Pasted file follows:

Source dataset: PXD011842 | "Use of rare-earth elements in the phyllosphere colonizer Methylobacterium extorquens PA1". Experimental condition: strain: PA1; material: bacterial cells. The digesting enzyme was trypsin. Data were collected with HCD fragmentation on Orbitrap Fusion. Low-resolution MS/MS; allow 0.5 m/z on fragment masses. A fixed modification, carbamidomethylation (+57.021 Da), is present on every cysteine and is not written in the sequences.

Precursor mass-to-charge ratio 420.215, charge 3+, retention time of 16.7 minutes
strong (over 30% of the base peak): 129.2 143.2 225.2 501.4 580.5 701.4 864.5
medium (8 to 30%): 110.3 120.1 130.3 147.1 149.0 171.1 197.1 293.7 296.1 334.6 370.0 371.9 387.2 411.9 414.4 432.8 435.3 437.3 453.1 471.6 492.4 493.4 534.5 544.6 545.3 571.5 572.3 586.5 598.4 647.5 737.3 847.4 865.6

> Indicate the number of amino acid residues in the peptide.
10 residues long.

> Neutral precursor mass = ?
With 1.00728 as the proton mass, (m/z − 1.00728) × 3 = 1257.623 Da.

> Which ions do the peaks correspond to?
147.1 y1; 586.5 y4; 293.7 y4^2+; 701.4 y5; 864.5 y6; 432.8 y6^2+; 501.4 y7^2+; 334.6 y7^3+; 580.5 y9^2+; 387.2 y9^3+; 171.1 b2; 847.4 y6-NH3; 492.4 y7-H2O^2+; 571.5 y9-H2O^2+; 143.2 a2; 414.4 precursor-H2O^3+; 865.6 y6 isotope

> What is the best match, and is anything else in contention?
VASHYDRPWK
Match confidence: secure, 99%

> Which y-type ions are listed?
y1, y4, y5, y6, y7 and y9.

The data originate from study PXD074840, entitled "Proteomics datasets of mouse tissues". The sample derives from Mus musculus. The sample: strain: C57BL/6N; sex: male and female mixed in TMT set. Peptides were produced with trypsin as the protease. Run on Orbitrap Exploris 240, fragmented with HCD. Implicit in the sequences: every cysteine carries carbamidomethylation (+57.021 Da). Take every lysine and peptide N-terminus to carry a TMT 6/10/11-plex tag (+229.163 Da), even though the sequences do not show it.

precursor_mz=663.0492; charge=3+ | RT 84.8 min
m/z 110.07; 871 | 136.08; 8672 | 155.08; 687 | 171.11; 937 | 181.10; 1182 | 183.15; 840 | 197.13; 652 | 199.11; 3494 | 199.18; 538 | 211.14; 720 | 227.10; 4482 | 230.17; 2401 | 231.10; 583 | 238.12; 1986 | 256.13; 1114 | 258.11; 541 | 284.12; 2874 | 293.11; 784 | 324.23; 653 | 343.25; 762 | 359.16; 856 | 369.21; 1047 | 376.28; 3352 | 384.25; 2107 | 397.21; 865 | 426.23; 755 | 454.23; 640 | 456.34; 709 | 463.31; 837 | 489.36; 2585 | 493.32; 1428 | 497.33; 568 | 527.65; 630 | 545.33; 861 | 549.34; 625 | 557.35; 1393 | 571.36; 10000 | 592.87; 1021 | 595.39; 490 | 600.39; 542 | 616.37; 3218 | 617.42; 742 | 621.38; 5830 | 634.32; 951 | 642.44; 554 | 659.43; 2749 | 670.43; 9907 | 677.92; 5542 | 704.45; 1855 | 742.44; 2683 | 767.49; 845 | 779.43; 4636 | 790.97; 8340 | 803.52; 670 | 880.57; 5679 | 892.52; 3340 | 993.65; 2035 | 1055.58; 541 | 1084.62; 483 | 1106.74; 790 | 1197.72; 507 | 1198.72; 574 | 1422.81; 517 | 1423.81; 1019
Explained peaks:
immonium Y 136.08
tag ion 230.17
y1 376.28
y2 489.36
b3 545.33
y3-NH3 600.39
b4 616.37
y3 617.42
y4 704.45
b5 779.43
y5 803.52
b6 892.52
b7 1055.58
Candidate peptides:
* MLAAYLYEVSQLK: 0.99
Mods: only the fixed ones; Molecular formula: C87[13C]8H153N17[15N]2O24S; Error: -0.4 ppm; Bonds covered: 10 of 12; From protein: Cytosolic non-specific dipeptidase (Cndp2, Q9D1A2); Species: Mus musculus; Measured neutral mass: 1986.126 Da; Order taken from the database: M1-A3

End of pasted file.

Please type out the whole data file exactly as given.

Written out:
Source dataset: PXD011842 | "Use of rare-earth elements in the phyllosphere colonizer Methylobacterium extorquens PA1". Experimental condition: strain: PA1; material: bacterial cells. The digesting enzyme was trypsin. Data were collected with HCD fragmentation on Orbitrap Fusion. Low-resolution MS/MS; allow 0.5 m/z on fragment masses. A fixed modification, carbamidomethylation (+57.021 Da), is present on every cysteine and is not written in the sequences.

Precursor mass-to-charge ratio 420.215, charge 3+, retention time of 16.7 minutes
strong (over 30% of the base peak): 129.2 143.2 225.2 501.4 580.5 701.4 864.5
medium (8 to 30%): 110.3 120.1 130.3 147.1 149.0 171.1 197.1 293.7 296.1 334.6 370.0 371.9 387.2 411.9 414.4 432.8 435.3 437.3 453.1 471.6 492.4 493.4 534.5 544.6 545.3 571.5 572.3 586.5 598.4 647.5 737.3 847.4 865.6

> Indicate the number of amino acid residues in the peptide.
10 residues long.

> Neutral precursor mass = ?
With 1.00728 as the proton mass, (m/z − 1.00728) × 3 = 1257.623 Da.

> Which ions do the peaks correspond to?
147.1 y1; 586.5 y4; 293.7 y4^2+; 701.4 y5; 864.5 y6; 432.8 y6^2+; 501.4 y7^2+; 334.6 y7^3+; 580.5 y9^2+; 387.2 y9^3+; 171.1 b2; 847.4 y6-NH3; 492.4 y7-H2O^2+; 571.5 y9-H2O^2+; 143.2 a2; 414.4 precursor-H2O^3+; 865.6 y6 isotope

> What is the best match, and is anything else in contention?
VASHYDRPWK
Match confidence: secure, 99%

> Which y-type ions are listed?
y1, y4, y5, y6, y7 and y9.

The data originate from study PXD074840, entitled "Proteomics datasets of mouse tissues". The sample derives from Mus musculus. The sample: strain: C57BL/6N; sex: male and female mixed in TMT set. Peptides were produced with trypsin as the protease. Run on Orbitrap Exploris 240, fragmented with HCD. Implicit in the sequences: every cysteine carries carbamidomethylation (+57.021 Da). Take every lysine and peptide N-terminus to carry a TMT 6/10/11-plex tag (+229.163 Da), even though the sequences do not show it.

precursor_mz=663.0492; charge=3+ | RT 84.8 min
m/z 110.07; 871 | 136.08; 8672 | 155.08; 687 | 171.11; 937 | 181.10; 1182 | 183.15; 840 | 197.13; 652 | 199.11; 3494 | 199.18; 538 | 211.14; 720 | 227.10; 4482 | 230.17; 2401 | 231.10; 583 | 238.12; 1986 | 256.13; 1114 | 258.11; 541 | 284.12; 2874 | 293.11; 784 | 324.23; 653 | 343.25; 762 | 359.16; 856 | 369.21; 1047 | 376.28; 3352 | 384.25; 2107 | 397.21; 865 | 426.23; 755 | 454.23; 640 | 456.34; 709 | 463.31; 837 | 489.36; 2585 | 493.32; 1428 | 497.33; 568 | 527.65; 630 | 545.33; 861 | 549.34; 625 | 557.35; 1393 | 571.36; 10000 | 592.87; 1021 | 595.39; 490 | 600.39; 542 | 616.37; 3218 | 617.42; 742 | 621.38; 5830 | 634.32; 951 | 642.44; 554 | 659.43; 2749 | 670.43; 9907 | 677.92; 5542 | 704.45; 1855 | 742.44; 2683 | 767.49; 845 | 779.43; 4636 | 790.97; 8340 | 803.52; 670 | 880.57; 5679 | 892.52; 3340 | 993.65; 2035 | 1055.58; 541 | 1084.62; 483 | 1106.74; 790 | 1197.72; 507 | 1198.72; 574 | 1422.81; 517 | 1423.81; 1019
Explained peaks:
immonium Y 136.08
tag ion 230.17
y1 376.28
y2 489.36
b3 545.33
y3-NH3 600.39
b4 616.37
y3 617.42
y4 704.45
b5 779.43
y5 803.52
b6 892.52
b7 1055.58
Candidate peptides:
* MLAAYLYEVSQLK: 0.99
Mods: only the fixed ones; Molecular formula: C87[13C]8H153N17[15N]2O24S; Error: -0.4 ppm; Bonds covered: 10 of 12; From protein: Cytosolic non-specific dipeptidase (Cndp2, Q9D1A2); Species: Mus musculus; Measured neutral mass: 1986.126 Da; Order taken from the database: M1-A3